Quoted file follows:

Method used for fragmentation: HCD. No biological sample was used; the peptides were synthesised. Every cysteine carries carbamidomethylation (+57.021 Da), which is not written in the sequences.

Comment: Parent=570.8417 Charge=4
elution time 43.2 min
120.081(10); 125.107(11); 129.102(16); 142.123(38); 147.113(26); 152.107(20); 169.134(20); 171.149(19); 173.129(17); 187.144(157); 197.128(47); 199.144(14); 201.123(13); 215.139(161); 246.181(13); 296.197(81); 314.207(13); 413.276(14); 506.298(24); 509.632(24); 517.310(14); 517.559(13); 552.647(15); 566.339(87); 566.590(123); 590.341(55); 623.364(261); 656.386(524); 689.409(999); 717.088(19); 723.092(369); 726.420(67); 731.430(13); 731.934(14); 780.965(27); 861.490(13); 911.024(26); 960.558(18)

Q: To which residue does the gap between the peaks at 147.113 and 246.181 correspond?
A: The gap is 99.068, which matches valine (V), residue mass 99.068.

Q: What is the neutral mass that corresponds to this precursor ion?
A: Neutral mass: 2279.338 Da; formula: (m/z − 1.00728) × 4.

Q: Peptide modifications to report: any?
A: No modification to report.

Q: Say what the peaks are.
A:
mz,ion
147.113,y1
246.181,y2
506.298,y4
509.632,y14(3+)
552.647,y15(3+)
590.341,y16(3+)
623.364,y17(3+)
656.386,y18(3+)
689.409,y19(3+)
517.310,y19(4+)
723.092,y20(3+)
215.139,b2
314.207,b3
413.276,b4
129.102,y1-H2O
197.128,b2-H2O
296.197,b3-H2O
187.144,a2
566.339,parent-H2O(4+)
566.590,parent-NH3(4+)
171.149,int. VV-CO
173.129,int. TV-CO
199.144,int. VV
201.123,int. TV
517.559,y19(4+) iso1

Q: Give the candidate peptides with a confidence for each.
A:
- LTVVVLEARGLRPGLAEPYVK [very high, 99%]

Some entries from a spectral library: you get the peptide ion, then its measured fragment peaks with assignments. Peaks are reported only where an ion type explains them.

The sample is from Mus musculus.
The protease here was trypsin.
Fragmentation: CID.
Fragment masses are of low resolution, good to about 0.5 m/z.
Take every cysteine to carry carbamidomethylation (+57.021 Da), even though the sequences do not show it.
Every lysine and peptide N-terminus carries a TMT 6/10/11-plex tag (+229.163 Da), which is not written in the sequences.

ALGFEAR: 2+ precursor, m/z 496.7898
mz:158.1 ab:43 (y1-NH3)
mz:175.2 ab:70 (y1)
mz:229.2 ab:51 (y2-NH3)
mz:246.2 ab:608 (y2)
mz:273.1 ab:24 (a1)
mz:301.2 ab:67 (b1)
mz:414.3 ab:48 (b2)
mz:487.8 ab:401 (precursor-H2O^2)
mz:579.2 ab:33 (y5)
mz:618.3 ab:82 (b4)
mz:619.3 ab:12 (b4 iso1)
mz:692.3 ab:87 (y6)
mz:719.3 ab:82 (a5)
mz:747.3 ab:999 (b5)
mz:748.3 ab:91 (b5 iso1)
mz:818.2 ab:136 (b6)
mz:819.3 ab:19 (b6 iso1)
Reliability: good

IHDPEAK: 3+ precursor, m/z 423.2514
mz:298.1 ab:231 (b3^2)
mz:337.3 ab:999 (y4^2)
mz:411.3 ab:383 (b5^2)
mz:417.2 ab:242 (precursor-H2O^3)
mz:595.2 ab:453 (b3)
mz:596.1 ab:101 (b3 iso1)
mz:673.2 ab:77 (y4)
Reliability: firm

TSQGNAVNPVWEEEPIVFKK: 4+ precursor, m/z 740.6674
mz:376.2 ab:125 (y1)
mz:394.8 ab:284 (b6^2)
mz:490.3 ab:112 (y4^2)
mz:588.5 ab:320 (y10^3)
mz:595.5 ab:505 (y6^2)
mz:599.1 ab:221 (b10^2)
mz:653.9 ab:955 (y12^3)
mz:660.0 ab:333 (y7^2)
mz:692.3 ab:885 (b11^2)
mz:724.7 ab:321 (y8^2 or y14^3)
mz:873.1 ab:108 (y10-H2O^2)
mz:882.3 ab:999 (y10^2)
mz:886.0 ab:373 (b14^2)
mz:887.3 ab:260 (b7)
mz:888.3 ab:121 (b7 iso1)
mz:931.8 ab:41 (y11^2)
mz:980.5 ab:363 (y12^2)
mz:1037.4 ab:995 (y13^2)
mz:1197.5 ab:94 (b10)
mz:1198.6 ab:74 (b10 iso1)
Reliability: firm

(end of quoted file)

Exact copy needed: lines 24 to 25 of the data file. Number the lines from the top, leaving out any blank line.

723.092,y20(3+)
215.139,b2